August 10, 2020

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Singapore to Have a Central Contact Point for Reporting Data Breaches

Singapore Central Contact Point for Reporting Data Breaches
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Singapore is soon to have a central contact point where the public can report on data incidents, such as unauthorised copying or disclosures, to the Government.

It will act as a dedicated platform for lodging all of such incidents, providing assurance to the public that their case will be monitored and handled by a figure of authority.

This contact point will exist as a website with an email directly to the Government Data Office (GDO). At present, the GDO receives such reports from the public via multiple Government agencies.

This contact point is to be made available in the upcoming months.

The decision to roll it out follows the adoption of the Public Sector Data Security Review Committee’s five recommendations for enhancing the securing of citizens’ data:

  • Improve data protection and prevent data compromise by protecting data directly when stored to ensure it is unusable even if extracted
  • Improve detection and response to data incidents through ways such as designating the GDO to monitor and analyse data incidents that pose significant harm
  • Raise competencies and instill a culture of excellence through ways such as training all public officers to attend improved data security training every year
  • Account for data protection at every level through ways like amending the Personal Data Protection Act to cover third-party vendors handling Government data
  • Ensure a continuous approach to improving data security through ways like improving the Government’s expertise in data security technology

Senior Minister Teo Chee Hean is the Minister-in-charge of Public Sector Data Governance and also chairs this committee.

The Government aims to roll out the recommended measures in 80 percent of Government systems by the end of 2021.

The end of 2023 has been set as the target goal for rolling out to the remaining 20 percent of government systems. These systems are more sophisticated and may need notable redesigning.

Mr Teo said that while there are such measures in place, threats will continue to exist. He said that in the event of such situations, there will already be countermeasures in place to effectively deal with them.

The Digital Government Executive Committee, which is chaired by the Permanent Secretary of the Smart Nation and Digital Government Office, will oversee the public sector data security and push for implementing the committee’s recommendations.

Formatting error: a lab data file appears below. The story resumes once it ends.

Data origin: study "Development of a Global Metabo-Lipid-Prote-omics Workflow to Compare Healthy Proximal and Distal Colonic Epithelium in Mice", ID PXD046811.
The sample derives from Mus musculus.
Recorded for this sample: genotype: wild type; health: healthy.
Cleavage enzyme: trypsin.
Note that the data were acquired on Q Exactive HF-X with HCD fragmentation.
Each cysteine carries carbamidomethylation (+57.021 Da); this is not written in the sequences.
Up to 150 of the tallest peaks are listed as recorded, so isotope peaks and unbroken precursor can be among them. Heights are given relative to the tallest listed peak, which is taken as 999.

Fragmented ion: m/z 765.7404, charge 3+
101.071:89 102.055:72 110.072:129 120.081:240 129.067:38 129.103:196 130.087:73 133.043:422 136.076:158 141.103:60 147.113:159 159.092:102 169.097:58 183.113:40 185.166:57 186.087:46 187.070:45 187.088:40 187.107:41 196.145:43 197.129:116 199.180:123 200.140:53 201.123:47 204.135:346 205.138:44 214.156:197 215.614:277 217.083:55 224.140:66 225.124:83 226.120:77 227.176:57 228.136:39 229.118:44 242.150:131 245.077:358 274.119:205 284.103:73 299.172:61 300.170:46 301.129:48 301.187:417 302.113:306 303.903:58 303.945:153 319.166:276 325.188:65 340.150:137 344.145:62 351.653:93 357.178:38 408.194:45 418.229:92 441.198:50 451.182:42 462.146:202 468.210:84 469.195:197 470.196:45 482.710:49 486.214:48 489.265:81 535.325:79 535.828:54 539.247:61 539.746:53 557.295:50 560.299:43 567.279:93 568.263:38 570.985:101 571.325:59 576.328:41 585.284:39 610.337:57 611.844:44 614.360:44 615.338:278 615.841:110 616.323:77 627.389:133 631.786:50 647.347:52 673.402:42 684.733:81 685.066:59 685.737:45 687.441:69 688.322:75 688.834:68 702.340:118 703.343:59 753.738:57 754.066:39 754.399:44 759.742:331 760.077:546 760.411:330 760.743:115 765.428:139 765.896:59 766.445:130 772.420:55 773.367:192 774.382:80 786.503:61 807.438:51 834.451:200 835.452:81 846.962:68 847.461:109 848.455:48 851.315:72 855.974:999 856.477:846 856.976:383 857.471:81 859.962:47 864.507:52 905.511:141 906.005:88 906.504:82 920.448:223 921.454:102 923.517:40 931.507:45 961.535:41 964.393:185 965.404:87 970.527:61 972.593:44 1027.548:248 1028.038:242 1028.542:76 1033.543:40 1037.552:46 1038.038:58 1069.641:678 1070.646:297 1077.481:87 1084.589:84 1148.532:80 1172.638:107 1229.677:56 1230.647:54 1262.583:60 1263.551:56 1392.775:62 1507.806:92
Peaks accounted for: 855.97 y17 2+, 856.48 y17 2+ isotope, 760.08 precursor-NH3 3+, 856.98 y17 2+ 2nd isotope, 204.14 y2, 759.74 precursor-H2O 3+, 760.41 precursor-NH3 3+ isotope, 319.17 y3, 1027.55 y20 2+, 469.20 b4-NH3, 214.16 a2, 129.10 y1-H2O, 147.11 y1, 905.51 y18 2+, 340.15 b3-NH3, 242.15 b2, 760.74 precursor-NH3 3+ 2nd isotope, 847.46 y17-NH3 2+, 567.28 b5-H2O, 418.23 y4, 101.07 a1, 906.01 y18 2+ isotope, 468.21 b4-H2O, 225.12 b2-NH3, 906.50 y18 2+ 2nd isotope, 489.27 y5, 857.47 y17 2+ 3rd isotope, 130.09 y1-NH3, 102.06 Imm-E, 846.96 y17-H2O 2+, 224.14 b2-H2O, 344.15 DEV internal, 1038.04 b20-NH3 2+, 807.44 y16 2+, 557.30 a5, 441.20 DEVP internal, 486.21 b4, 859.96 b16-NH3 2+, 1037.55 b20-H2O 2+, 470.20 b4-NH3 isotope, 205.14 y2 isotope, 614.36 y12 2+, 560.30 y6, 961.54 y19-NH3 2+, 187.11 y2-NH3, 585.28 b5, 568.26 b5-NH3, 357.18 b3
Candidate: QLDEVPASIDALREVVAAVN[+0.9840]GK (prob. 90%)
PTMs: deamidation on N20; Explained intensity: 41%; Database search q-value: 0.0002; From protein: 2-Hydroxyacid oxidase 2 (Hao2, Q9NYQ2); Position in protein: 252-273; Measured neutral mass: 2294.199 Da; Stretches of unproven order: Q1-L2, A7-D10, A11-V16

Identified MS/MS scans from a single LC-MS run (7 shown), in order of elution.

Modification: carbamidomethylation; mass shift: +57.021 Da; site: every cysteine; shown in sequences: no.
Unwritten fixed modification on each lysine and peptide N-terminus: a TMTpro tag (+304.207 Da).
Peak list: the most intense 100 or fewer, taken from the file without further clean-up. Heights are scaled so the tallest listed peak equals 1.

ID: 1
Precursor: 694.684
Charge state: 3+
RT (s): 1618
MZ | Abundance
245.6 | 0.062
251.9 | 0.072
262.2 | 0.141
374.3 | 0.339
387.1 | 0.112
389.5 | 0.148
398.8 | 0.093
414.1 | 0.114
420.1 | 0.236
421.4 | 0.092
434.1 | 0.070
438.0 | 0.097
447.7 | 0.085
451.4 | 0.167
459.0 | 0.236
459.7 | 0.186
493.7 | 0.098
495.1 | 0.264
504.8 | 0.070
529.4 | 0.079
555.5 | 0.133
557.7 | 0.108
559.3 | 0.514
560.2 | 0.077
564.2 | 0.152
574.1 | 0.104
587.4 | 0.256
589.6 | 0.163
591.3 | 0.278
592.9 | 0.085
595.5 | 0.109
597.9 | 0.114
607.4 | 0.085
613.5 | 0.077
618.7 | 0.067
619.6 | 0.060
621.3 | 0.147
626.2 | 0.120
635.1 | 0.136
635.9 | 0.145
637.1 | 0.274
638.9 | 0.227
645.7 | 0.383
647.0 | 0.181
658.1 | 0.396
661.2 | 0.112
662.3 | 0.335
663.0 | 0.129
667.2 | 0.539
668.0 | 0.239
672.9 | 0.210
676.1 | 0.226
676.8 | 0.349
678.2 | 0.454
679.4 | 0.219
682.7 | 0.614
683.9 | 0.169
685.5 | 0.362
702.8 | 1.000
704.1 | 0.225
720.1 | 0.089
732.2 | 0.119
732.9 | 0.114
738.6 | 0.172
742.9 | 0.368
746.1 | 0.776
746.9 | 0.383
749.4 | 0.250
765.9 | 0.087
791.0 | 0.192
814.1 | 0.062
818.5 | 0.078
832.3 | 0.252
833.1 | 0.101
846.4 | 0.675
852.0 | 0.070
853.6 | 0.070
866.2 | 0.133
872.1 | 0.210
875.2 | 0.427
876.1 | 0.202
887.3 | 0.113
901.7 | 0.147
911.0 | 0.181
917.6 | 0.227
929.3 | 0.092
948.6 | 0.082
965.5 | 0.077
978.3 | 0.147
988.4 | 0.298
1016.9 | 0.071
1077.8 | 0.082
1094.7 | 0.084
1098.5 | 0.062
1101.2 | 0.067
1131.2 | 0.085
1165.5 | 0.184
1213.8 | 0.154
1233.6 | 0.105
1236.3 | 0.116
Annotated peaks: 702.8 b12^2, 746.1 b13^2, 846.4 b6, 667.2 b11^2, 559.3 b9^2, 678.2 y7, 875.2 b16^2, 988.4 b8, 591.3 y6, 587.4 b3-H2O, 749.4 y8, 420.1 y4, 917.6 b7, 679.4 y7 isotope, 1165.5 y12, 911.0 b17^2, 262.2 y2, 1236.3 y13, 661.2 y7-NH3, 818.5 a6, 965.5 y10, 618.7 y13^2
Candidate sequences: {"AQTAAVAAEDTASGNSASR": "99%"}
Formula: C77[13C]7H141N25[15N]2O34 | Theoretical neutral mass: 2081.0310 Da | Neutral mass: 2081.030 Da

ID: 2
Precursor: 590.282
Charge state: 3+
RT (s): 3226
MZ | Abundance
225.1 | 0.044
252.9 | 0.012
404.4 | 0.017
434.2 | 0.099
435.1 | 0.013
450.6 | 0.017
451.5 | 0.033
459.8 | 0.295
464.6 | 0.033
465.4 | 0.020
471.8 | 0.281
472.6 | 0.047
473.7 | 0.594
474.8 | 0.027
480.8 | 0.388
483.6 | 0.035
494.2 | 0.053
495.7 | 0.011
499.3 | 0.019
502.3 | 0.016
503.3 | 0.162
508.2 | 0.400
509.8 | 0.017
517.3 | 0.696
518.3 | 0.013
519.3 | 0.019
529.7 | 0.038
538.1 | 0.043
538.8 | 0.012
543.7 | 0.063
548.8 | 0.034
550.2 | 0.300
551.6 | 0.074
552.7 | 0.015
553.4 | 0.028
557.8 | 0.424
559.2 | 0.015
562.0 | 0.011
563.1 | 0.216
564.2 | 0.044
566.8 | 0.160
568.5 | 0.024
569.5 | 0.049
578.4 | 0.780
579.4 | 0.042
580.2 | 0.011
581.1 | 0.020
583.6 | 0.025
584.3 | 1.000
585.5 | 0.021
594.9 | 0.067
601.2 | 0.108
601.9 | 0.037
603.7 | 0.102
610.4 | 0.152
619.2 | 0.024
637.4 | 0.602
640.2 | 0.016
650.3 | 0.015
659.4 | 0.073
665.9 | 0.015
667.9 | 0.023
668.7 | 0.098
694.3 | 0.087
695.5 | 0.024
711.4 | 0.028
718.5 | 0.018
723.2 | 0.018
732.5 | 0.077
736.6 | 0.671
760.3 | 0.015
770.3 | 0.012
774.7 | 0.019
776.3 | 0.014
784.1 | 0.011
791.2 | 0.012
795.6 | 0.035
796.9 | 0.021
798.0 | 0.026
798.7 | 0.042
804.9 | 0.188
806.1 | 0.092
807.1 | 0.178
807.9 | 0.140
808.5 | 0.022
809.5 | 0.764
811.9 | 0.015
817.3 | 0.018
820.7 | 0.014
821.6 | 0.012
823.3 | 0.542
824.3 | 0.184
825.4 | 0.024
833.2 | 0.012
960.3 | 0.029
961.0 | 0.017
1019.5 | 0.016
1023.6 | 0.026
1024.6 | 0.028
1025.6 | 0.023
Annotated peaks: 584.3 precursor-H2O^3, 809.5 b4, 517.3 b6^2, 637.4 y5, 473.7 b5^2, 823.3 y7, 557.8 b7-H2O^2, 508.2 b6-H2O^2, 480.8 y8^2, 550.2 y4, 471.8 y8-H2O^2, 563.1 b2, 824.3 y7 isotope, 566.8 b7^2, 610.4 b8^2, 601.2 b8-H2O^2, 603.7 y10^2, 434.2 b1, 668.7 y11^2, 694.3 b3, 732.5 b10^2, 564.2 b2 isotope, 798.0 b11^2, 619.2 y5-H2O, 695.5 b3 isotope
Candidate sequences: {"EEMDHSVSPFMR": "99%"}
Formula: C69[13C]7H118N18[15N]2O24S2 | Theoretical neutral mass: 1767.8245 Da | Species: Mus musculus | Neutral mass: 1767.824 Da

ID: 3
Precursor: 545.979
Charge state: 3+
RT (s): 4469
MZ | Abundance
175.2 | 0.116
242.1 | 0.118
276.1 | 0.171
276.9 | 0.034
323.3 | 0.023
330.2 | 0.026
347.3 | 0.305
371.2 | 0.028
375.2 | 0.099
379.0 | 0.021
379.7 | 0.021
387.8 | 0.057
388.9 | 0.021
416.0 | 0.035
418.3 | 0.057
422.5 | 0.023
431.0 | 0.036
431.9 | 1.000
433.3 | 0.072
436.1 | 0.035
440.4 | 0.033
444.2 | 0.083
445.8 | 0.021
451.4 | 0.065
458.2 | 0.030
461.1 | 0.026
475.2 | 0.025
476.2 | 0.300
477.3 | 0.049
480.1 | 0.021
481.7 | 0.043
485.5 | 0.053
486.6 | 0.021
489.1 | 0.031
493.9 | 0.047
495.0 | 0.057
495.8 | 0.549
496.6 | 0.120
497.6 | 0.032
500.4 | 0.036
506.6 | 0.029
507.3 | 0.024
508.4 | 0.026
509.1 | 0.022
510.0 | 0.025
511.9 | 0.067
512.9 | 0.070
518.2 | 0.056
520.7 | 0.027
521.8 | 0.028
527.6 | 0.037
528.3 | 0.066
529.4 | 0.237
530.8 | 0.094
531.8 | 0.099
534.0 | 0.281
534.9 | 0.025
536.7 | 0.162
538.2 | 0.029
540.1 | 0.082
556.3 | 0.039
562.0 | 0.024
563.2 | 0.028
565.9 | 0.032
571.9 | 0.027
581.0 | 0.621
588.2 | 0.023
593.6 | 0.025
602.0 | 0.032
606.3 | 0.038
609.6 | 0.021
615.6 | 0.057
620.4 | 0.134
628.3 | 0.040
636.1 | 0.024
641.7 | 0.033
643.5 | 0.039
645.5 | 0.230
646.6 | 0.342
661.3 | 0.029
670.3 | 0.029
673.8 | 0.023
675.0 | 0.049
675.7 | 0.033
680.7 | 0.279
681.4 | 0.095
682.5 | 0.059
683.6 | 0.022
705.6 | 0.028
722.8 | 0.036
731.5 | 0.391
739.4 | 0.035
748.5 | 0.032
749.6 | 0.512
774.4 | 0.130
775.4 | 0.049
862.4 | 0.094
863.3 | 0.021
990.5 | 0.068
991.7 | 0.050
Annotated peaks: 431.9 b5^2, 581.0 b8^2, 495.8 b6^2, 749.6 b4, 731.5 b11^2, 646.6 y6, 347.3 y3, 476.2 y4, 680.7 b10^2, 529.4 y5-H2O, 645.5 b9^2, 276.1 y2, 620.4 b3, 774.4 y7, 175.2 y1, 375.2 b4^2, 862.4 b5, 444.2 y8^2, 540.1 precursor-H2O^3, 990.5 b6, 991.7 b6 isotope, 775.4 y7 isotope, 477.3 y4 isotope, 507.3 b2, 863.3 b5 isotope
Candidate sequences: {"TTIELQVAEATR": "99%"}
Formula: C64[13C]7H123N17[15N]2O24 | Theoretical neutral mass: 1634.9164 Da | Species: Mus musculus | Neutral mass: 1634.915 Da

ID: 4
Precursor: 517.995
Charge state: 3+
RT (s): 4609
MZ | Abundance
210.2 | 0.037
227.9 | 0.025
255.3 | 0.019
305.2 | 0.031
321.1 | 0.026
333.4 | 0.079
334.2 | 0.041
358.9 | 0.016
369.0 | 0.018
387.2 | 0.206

The Government Technology Agency (GovTech) will be developing capabilities in data protection and privacy preservation to strengthen the Government’s expertise in these areas and be up to date with the latest developments.

The Public Sector Data Security Review Committee assessed 336 out of the total 2,840 Government systems and data management practices across all 94 public agencies for identifying risk areas and common causes of incidents.

Three in four agencies were found to have non-compliance with policies and standards of an internal Government manual on data management.

These were mostly in the areas of management and monitoring of privileged user accounts, user access reviews, encryption of emails with highly sensitive data and extraction of production data.

GovTech will validate the measures taken by the agencies to fix these non-compliance issues.

An analysis of best practices globally and in the industry was done by the committee. These are the following policies and practices which were found to require improvement:

  • Better support for smaller agencies in implementing intended policies as they do not have as much resources
  • Better articulation of the roles and responsibilities of staff in data security
  • Wider adoption of technical, process and organisational best practices by the Government to improve data security
  • Extension of the Government’s high standards of data protection to vendors and other non-Government entities when they handle public sector data
  • Further tightening of the management of data-related incidents

A comparison was also done of the Government’s data protection standards to that of the private sector. The robustness of the recommended measures by the committee was tested against past data incidents.

The results were that the recommended measures if implemented during the past data attacks in the public and public healthcare sector would have stopped or reduced the impacts of them.

“The committee is confident that these measures will significantly enhance data security,” said Mr Teo.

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